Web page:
Plastic Surgeon, a leading surface repair specialist, is asking communities to nominate landmarks in need of restoration – into which the company can breathe new life.
A specialist finishing and repair firm wants to breathe new life into run down landmarks across the UK. Plastic Surgeon is calling on the public to nominate cracked iconic statues, stained public artworks and tired local monuments desperate for renovation.
Their nationwide ‘Community Restoration Project’ campaign not only wants to restore a forgotten landmark somewhere in the UK, but forgotten civic pride too.
Gary Danson, Operations Director for Plastic Surgeon, said: “It’s a campaign inspired by an undertaking of ours in North Shields, which saw us restore a statue of Stan Laurel marking the fact he grew up within the area.”
“After 30 years of neglect and exposure to the elements, it was looking in a very sorry state until we stepped in and rectified the wear and tear. The feedback we received following its restoration was great, while it also seemed to create a sense of restored civic pride alongside the actual restoration itself – hence the concept of community restoration. It was this that inspired us to try and replicate the enthusiasm for the results of our repair work elsewhere.”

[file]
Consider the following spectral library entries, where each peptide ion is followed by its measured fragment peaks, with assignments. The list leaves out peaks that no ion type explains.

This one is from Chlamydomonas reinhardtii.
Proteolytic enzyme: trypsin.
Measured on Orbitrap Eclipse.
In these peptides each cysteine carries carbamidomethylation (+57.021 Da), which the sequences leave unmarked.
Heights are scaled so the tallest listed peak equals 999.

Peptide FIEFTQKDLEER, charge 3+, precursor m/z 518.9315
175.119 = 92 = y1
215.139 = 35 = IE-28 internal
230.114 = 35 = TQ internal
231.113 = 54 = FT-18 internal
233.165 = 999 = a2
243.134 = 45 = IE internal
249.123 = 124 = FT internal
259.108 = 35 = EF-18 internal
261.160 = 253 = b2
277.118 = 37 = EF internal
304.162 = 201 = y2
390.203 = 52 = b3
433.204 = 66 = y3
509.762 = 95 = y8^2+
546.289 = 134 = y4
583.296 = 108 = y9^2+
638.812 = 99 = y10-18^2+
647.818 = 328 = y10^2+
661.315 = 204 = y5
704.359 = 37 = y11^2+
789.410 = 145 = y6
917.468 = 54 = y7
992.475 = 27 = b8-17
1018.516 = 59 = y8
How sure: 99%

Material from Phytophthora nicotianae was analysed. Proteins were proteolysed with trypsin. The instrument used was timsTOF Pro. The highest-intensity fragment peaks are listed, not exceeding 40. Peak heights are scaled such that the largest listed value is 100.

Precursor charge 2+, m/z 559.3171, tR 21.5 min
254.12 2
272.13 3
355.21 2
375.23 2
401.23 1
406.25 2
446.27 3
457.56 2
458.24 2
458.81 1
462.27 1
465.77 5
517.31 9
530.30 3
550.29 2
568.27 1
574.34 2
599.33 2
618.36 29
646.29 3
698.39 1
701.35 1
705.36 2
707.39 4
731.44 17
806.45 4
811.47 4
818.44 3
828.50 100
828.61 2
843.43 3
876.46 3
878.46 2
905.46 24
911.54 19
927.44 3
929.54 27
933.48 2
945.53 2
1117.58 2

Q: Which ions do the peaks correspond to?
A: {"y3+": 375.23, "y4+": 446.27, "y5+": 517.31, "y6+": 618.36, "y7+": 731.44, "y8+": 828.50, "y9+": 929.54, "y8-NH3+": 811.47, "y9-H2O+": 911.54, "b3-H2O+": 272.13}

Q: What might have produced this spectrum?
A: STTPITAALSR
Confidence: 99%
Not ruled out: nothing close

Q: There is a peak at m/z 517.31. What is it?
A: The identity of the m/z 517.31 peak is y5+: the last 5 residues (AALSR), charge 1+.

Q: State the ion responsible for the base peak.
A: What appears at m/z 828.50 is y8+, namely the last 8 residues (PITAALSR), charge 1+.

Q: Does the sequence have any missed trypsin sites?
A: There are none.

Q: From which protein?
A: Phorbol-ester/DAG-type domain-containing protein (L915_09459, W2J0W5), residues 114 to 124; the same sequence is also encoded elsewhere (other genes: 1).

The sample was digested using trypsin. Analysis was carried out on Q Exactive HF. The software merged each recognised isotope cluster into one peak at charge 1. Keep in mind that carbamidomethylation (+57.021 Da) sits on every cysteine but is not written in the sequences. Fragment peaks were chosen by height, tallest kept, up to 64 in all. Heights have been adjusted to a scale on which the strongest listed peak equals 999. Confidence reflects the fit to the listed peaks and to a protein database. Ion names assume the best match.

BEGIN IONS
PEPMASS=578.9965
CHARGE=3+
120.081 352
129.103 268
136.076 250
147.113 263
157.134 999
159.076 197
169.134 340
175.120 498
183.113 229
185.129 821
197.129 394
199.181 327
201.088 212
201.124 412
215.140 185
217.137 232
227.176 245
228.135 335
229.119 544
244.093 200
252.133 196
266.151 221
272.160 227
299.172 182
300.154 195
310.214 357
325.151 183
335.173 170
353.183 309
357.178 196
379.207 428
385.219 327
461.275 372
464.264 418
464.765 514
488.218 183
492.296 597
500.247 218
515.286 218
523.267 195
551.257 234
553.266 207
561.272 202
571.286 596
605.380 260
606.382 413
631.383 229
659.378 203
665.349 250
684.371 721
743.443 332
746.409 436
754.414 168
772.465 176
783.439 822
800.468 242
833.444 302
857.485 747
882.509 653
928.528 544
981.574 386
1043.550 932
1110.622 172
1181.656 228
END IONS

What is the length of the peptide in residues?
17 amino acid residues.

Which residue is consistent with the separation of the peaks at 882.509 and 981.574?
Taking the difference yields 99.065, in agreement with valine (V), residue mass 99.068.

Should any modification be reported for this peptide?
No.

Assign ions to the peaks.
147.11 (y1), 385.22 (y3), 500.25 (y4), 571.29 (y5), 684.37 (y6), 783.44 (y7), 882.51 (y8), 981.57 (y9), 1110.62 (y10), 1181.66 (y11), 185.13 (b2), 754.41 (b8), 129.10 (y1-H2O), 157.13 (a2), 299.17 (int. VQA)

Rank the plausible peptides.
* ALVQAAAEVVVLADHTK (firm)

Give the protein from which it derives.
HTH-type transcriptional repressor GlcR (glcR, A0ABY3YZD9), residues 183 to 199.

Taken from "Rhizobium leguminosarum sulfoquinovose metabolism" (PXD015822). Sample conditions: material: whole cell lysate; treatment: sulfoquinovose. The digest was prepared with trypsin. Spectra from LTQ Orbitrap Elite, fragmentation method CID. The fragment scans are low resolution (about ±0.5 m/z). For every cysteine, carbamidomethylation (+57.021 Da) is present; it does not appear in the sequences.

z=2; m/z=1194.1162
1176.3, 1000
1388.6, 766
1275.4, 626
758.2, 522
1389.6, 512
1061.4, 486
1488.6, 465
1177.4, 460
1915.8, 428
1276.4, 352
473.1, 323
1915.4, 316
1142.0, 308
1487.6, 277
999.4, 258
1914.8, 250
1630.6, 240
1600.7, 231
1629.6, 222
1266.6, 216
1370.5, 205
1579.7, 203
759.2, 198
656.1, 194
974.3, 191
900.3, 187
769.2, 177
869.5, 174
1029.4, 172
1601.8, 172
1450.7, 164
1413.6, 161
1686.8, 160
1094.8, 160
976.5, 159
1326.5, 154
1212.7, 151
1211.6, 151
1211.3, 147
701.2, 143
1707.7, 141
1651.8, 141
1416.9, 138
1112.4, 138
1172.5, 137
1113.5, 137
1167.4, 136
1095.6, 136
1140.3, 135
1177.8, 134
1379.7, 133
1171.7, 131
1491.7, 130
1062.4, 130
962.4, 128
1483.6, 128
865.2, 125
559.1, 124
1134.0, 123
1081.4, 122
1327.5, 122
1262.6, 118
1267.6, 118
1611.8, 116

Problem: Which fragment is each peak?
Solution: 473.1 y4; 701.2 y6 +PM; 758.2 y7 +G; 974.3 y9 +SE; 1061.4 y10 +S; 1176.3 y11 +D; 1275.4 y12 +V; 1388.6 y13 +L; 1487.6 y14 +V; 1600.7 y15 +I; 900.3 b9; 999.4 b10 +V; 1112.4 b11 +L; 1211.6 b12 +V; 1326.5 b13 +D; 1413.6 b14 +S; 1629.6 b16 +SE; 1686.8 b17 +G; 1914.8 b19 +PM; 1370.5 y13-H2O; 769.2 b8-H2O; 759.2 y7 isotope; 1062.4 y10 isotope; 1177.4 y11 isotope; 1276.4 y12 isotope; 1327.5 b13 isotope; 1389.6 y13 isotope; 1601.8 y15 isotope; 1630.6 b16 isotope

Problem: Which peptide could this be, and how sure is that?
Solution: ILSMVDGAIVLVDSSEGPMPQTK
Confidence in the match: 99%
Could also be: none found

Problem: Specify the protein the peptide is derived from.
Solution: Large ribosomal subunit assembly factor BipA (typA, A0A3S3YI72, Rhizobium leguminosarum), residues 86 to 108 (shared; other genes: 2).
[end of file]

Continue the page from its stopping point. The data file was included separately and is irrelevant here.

Suggestions will be shortlisted nationwide, and a popular vote will decide the winner. More details are available on the repair specilists’ website.
Mike Aitken, Sales Director at Plastic Surgeon, recently discussed with PHPD how housebuilders and developers can benefit from the use of surface repair.
If you have a local installation in mind that needs repair, please send your nomination to www.plastic-surgeon.co.uk/the-community-restoration-project
Entries will not be accepted after September 28th.
Gary said: “We’re really looking forward to seeing what comes to light and, hopefully, we’ll find a statue, public art installation or whatever it happens to be, that’s close to the heart of its community, allowing us to help promote some civic pride while also restoring a potential eyesore to its former splendour.”